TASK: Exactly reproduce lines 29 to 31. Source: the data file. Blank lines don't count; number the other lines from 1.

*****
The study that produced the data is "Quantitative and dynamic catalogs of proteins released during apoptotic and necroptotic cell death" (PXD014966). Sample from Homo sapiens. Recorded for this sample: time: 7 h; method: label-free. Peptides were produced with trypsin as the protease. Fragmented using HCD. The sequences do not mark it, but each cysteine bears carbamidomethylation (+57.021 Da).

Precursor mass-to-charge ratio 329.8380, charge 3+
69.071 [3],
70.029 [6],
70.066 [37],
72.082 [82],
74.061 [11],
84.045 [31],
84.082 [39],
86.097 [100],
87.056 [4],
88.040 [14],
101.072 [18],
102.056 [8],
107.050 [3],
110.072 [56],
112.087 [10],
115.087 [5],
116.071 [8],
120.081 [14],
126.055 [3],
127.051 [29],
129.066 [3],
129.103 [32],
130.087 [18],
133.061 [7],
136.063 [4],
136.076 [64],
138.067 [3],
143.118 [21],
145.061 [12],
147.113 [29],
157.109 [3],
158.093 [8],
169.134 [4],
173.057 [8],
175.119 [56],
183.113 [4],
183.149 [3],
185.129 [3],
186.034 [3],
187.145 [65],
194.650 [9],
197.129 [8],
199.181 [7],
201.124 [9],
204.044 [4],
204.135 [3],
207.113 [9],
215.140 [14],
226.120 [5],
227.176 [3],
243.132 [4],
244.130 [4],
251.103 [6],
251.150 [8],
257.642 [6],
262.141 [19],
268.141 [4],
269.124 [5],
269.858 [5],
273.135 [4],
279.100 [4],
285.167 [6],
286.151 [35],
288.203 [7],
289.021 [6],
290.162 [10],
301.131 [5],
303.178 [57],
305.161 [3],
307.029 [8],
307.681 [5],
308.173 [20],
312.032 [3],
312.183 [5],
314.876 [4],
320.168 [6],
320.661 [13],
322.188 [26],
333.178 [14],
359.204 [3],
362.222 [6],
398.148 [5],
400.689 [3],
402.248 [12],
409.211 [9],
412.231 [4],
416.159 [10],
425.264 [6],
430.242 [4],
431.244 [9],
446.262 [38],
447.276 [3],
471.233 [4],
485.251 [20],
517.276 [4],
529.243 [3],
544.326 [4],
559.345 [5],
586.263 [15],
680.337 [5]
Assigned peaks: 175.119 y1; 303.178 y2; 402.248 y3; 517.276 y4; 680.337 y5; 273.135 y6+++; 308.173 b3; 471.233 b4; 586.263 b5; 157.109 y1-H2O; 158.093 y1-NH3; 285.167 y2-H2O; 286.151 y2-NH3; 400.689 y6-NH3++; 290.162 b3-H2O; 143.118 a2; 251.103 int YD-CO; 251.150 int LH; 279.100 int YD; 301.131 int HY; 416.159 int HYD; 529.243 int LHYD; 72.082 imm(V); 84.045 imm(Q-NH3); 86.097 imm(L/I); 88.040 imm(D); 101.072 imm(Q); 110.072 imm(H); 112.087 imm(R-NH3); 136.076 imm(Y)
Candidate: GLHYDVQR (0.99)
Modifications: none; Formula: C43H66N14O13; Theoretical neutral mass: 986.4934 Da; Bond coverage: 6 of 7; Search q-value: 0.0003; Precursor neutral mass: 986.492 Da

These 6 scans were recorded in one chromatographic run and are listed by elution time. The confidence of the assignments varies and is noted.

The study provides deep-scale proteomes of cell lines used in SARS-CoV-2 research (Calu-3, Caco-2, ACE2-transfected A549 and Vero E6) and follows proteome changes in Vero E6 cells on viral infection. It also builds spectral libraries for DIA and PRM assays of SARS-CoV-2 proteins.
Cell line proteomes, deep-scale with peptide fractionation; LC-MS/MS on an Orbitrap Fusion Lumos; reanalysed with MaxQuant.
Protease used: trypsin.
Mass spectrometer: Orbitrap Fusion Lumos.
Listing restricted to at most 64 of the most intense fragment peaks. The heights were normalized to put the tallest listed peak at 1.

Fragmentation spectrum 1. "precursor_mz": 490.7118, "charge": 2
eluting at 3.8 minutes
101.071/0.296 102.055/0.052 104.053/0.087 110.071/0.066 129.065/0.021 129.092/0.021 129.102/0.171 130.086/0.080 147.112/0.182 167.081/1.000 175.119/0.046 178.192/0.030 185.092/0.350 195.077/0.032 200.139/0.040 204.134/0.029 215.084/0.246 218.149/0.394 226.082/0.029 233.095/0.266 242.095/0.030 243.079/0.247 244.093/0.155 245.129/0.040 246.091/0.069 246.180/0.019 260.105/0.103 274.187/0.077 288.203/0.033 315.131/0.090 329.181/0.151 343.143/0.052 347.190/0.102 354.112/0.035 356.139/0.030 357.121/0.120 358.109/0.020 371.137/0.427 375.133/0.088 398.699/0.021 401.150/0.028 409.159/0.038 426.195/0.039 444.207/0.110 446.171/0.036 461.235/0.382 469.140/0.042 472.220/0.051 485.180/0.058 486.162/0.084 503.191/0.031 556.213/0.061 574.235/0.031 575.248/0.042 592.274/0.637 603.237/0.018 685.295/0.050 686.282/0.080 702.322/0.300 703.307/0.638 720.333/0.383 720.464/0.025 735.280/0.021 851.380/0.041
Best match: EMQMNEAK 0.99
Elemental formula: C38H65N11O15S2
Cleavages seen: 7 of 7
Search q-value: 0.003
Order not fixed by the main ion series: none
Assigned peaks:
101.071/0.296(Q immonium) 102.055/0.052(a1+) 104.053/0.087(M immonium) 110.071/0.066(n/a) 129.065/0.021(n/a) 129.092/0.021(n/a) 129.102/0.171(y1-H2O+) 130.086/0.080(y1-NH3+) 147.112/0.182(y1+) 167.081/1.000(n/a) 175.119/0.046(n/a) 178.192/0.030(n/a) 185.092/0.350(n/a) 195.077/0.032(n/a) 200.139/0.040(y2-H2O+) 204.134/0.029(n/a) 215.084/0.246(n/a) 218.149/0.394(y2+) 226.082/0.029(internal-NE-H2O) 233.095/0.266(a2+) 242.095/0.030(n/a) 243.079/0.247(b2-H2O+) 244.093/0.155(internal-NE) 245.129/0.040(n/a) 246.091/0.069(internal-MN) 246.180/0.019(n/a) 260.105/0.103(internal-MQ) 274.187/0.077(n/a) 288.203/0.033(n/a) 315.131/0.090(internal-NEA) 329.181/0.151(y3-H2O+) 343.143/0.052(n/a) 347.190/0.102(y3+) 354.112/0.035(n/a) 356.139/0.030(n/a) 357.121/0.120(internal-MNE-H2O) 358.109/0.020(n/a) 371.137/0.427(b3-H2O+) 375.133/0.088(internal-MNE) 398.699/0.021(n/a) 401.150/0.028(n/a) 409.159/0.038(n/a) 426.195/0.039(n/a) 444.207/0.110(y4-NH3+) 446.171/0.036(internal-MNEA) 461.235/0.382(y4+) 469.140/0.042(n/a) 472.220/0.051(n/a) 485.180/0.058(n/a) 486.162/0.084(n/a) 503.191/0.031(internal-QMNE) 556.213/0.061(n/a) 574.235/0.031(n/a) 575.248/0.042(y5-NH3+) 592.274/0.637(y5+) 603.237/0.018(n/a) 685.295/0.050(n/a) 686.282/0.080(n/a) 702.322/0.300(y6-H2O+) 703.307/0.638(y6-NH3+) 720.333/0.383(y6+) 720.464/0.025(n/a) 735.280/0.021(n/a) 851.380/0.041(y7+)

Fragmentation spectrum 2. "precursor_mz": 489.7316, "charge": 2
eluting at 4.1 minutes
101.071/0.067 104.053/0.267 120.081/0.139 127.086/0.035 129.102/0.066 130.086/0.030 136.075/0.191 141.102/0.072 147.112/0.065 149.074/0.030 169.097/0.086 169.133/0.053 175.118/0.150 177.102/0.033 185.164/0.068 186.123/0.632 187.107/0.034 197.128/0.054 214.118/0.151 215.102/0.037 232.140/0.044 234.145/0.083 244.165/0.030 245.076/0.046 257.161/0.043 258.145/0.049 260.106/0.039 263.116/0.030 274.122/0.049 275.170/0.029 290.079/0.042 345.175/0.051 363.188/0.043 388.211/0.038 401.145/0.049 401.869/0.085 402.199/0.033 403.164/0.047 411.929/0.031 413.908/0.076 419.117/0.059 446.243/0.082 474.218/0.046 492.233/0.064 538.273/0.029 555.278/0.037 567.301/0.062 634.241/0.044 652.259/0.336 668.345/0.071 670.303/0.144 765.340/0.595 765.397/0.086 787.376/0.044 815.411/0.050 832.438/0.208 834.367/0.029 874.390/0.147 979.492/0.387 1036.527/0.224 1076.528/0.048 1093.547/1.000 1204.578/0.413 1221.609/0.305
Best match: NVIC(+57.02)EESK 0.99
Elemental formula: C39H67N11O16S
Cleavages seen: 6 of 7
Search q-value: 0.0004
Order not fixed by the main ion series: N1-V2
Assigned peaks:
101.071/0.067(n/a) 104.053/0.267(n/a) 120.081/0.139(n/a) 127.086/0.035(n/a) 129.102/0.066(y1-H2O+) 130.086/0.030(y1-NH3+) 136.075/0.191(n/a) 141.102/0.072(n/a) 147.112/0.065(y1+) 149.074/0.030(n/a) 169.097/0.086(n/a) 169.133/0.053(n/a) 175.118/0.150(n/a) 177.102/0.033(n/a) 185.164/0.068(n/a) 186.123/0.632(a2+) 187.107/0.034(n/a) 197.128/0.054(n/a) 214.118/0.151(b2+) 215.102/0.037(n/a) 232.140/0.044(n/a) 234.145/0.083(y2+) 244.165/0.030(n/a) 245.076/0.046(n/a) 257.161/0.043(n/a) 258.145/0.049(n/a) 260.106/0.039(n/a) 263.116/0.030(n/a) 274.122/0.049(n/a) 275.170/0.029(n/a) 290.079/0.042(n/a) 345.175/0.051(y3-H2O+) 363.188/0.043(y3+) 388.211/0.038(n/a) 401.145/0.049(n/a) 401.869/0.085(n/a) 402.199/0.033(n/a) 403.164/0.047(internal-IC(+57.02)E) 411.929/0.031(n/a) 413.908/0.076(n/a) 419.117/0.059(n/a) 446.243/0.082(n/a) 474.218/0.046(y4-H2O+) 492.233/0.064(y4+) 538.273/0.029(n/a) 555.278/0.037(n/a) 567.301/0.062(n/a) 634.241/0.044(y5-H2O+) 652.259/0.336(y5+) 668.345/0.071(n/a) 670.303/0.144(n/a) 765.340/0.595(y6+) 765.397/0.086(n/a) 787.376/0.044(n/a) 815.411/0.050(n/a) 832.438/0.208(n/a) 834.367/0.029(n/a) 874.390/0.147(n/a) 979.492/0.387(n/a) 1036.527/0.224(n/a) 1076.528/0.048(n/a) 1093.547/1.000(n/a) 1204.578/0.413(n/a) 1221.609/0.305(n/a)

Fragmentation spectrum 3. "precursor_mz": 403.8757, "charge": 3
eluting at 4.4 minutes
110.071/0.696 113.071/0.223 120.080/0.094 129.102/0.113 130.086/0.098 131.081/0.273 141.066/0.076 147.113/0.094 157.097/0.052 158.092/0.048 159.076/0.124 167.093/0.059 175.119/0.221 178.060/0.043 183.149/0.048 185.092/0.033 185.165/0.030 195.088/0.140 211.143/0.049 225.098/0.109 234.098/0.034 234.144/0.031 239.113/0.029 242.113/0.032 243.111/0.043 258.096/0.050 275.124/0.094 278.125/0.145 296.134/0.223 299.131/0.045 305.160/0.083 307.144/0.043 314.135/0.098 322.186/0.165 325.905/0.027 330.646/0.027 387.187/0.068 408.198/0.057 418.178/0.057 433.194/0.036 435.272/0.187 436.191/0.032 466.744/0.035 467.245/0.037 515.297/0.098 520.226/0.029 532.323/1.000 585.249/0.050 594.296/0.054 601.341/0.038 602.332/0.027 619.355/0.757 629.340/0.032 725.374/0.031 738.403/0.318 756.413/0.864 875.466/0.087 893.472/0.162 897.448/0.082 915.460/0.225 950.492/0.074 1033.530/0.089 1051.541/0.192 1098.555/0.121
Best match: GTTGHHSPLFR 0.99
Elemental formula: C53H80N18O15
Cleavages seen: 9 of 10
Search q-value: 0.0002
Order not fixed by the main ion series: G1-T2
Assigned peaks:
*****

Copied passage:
138.067 [3],
143.118 [21],
145.061 [12],